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If you open a text file (.txt, .js, .css, ...) in your browser, it will get wrapped up in a nice DOM tree.

For example, open this .txt file and enter


into your address bar. Nice... every major browser supports DOM manipulation on this wrapped text files, which is a great thing for writing powerful bookmarklets or user scripts.

However, Firefox fails on assigning any element's innerHTML. For example,

javascript: document.body.innerHTML = document.body.innerHTML.replace(/(\d+\s+\w+(?=\s+\d+))/g, '<span style="color:red">$1</span>'); void 0;

will work in every browser but Firefox.

Is there a trick to work around this issue?

(No, I don't want to parse the innerHTML string manually, and no, it doesn't work with jQuery either.)

share|improve this question
DOM was designed to work with HTML and XML. A text document is neither. A text document with a few random HTML tags in it is still a text document. – Calvin Apr 11 '09 at 15:15

It is failing because there is no body - even the file you linked is just a text file without a body (perhaps you are looking at it in firebug?).

The best thing to do would be a regex replace since you are working with text.

share|improve this answer
up vote 1 down vote accepted

I think I found a working solution. First of all, let me give some more details on the question.

The problem is: Firefox creates something like

[some wrapper]
                +---[actual plain text contents]

but the wrapped document object does not support setting innerHTML properly. So, the basic idea is, create a new document object with full innerHTML support. Here's how it works:

var setInnerHTML = function(el, string) {
    if (typeof window.supportsInnerHTML == 'undefined') {
        var testParent = document.createElement('div');
        testParent.innerHTML = '<br/>';
        window.supportsInnerHTML = (testParent.firstChild.nodeType == 1);
    if (window.supportsInnerHTML) {
        el.innerHTML = string;
    } else {
        if (!window.cleanDocumentObject) {
            /* this is where we get a 'clean' document object */
            var f = document.createElement('iframe');
  'display', 'none', 'important');
            f.src = 'data:text/html,<!DOCTYPE html><html><title></title></html>';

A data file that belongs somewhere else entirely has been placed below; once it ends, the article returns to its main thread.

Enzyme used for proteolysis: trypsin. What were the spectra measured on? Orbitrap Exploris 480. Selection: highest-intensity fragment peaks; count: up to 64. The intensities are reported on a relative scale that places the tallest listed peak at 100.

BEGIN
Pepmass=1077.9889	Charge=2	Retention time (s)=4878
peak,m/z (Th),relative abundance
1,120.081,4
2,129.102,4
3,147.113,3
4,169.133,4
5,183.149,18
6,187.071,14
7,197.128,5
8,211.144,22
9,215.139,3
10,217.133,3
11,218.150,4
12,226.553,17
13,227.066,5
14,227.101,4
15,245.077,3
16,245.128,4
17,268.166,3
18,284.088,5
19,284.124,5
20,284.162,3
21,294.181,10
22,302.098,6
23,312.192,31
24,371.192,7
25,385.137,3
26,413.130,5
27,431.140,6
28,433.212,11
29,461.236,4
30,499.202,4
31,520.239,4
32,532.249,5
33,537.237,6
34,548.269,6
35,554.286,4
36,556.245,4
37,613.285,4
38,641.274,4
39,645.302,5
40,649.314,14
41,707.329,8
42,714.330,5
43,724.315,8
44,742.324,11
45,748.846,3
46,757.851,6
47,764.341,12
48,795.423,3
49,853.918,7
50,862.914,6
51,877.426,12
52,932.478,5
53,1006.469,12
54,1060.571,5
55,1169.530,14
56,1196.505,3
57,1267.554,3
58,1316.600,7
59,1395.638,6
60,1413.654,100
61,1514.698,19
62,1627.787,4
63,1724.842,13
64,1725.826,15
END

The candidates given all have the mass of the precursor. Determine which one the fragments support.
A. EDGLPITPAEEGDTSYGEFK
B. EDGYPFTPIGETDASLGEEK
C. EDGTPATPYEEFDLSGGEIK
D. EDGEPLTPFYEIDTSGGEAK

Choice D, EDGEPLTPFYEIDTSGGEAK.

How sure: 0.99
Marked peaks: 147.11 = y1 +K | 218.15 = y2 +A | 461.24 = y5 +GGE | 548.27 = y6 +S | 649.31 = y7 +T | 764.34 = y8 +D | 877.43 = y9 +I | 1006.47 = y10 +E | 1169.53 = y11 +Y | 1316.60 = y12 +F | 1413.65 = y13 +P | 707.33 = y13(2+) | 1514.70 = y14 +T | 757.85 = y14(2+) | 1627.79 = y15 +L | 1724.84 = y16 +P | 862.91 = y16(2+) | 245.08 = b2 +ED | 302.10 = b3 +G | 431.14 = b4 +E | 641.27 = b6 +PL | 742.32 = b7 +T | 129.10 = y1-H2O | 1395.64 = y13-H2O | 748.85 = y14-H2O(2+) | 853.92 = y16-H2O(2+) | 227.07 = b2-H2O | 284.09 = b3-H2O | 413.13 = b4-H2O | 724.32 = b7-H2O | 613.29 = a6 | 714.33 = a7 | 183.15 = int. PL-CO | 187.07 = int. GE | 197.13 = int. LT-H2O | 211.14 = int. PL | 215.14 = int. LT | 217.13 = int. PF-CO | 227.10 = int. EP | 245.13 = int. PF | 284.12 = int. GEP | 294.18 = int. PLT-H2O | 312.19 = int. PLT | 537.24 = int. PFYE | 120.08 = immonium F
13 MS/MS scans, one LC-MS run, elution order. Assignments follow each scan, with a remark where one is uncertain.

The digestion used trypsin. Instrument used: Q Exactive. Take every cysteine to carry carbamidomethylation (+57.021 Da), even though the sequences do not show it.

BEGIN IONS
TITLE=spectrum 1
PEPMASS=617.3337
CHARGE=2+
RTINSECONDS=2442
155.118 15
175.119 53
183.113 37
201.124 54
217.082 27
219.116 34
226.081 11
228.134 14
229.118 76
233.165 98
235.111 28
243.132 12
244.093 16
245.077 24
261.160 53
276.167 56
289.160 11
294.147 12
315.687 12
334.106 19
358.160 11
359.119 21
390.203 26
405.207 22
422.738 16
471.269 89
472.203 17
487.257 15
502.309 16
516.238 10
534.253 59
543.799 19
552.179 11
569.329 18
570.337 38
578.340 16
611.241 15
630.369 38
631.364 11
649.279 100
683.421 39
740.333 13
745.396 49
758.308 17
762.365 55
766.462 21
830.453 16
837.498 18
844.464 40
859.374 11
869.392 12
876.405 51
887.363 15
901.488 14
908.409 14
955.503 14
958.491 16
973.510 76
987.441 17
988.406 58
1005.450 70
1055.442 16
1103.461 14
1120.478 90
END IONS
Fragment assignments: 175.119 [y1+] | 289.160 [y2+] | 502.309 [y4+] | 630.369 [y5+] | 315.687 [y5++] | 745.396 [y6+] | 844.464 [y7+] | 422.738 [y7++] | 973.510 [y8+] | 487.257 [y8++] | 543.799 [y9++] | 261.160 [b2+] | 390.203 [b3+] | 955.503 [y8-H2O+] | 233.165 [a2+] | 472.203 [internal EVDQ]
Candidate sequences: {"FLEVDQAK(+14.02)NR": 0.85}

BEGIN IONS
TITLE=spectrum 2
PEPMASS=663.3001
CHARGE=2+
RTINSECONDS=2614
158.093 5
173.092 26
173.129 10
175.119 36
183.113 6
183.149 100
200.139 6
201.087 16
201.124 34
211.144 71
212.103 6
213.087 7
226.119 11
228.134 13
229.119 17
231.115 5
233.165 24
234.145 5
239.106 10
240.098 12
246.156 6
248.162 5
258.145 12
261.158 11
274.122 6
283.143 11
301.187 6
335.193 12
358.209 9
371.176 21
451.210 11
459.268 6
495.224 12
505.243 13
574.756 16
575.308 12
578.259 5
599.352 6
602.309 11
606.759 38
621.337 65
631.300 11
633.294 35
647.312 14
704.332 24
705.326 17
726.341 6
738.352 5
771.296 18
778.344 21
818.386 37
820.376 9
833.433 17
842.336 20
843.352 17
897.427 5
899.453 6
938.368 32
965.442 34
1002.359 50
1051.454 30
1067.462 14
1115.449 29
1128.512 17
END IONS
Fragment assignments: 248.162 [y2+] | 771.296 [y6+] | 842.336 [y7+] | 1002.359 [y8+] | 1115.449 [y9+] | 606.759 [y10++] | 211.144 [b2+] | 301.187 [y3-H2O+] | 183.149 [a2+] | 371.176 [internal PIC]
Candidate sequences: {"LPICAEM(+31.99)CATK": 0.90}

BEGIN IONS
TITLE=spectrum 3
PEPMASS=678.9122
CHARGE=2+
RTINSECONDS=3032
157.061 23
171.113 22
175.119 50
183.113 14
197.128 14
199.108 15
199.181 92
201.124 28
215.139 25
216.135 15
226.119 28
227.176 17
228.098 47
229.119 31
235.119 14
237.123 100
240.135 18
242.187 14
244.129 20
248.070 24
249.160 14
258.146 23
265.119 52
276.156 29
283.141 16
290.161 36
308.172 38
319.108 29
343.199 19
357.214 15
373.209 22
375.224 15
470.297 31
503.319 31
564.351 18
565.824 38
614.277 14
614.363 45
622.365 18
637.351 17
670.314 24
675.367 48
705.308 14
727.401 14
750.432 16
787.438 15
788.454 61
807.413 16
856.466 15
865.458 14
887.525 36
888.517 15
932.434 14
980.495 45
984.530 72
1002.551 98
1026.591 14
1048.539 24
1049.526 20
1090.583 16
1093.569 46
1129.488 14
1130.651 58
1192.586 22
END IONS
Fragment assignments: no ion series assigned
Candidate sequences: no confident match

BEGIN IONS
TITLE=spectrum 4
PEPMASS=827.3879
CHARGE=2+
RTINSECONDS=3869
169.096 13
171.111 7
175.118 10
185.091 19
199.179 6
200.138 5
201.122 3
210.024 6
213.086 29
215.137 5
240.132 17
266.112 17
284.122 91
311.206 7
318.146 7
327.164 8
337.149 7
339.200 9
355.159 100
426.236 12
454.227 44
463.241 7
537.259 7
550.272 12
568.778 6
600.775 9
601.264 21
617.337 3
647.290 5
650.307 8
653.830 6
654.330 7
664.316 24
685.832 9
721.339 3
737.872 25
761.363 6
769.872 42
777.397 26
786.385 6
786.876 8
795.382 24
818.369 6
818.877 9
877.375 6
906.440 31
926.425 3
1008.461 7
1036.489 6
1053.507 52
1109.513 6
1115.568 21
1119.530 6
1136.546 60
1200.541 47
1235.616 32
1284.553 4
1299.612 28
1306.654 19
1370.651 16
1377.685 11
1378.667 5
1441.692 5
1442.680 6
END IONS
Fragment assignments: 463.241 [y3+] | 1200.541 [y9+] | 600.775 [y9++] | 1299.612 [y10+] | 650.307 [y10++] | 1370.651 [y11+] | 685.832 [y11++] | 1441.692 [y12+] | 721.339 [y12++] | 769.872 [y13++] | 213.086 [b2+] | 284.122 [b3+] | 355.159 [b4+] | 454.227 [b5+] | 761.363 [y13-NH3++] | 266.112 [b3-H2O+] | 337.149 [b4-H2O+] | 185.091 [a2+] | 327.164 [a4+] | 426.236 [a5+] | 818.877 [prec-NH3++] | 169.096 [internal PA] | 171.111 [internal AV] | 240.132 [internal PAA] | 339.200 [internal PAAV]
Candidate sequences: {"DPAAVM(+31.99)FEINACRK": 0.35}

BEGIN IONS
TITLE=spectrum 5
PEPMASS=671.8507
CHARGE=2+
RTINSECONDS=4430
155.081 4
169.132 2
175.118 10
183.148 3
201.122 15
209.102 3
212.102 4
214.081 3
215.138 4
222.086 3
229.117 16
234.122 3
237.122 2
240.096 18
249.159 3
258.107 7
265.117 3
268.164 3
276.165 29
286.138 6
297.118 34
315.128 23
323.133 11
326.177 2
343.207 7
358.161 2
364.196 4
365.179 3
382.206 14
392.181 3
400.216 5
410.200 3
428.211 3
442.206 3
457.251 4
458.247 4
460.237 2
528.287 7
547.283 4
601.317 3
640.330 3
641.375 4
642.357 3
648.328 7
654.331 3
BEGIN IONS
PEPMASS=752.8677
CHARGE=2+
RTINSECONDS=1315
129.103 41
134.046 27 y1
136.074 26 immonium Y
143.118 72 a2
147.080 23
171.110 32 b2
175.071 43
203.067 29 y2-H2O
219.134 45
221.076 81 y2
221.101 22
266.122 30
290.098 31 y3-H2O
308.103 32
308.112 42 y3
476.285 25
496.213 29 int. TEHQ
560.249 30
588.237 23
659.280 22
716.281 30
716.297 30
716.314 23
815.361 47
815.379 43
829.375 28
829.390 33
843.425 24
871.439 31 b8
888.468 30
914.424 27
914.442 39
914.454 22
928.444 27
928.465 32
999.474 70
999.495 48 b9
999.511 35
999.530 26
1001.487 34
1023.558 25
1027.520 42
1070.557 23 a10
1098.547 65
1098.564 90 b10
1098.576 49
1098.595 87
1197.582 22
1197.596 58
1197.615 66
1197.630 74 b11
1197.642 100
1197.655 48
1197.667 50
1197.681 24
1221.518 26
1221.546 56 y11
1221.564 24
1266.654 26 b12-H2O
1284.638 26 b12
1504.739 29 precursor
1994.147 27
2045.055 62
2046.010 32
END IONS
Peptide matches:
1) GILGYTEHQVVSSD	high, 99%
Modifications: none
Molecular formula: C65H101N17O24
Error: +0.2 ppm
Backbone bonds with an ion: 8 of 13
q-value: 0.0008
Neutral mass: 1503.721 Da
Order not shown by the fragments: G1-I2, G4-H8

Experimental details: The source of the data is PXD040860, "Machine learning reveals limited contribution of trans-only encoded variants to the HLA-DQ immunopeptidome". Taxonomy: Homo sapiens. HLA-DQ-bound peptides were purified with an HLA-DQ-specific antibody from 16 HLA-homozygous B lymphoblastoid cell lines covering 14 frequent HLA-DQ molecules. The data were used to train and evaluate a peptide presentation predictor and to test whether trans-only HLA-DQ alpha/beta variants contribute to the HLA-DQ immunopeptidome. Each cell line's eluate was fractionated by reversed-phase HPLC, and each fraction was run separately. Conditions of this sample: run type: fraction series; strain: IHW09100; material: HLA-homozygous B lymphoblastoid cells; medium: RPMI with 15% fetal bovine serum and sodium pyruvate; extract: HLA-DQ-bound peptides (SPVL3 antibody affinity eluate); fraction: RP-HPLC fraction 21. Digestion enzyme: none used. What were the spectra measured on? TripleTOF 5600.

document.body.appendChild(f); /* <- this is where FF creates f.contentDocument */
            window.cleanDocumentObject = f.contentDocument;

        /* let browser do the parsing */
        var div = window.cleanDocumentObject.createElement('div');
        div.innerHTML = string; /* this does work */

        /* copy childNodes */
        while(el.firstChild) {
            el.removeChild(el.firstChild); /* cleanup */
        for (var i = 0; i < div.childNodes.length; i++) {
        delete div;


This version is better and faster; using XSLTProcessor instead of iFrame.

var setInnerHTML = function(el, string) {
    // element.innerHTML does not work on plain text files in FF; this restriction is similar to
    var self = arguments.callee;
    if (typeof self.supportsInnerHTML == 'undefined') {
        var testParent = document.createElement('div');
        testParent.innerHTML = '<p/>';
        self.supportsInnerHTML = (testParent.firstChild.nodeType == 1);
    if (self.supportsInnerHTML) {
        el.innerHTML = string;
        return el;
    } else if (typeof XSLTProcessor == 'undefined') {
        return undefined;
    } else {
        if (typeof self.cleanDocument == 'undefined')
            self.cleanDocument = createHTMLDocument();

        if (el.parentNode) {
            var cleanEl = self.cleanDocument.importNode(el, false);
            cleanEl.innerHTML = string;
            el.parentNode.replaceChild(document.adoptNode(cleanEl), el);
        } else {
            var cleanEl = self.cleanDocument.adoptNode(el);
            cleanEl.innerHTML = string;
            el = document.adoptNode(cleanEl);

        return el;

    function createHTMLDocument() {
        // Firefox does not support document.implementation.createHTMLDocument()
        // cf.
        // the following is taken from
        var xmlDoc = document.implementation.createDocument('', 'fooblar', null);
        var templ = '<xsl:stylesheet version="1.0" xmlns:xsl="">'
                + '<xsl:output method="html"/><xsl:template match="/">'
                + '<html><title/><body/></html>'
                + '</xsl:template></xsl:stylesheet>';
        var proc = new XSLTProcessor();
        proc.importStylesheet(new DOMParser().parseFromString(templ,'text/xml'));
        return proc.transformToDocument(xmlDoc);
share|improve this answer

use GreaseMonkey

share|improve this answer

It seems on a text document in Firefox 3, assigning the innerHTML of any node acts as if you are assigning to innerText (with “<html><body><pre>” prepended).

(Since DOM scripting on a non-XML/HTML document is completely undefined, it's certainly within Firefox's rights to do this; it appears to be a quick hack to display text files in an HTML page.)

So you can't use innerHTML on Firefox, but other DOM methods work:

var span= createElement('span'); 'red';
share|improve this answer
Right. The thing is, to get this working, you need a parser. Either - use one written in JavaScript (e.g. ) which is slow and bulky, or - find a way to get the parsing done by Firefox, which I prefer – user123444555621 Apr 12 '09 at 15:20
Not really, you could just search over the text node data and use splitText() to split out each match you find and insert the above span element. No parsing involved. – bobince Apr 12 '09 at 21:53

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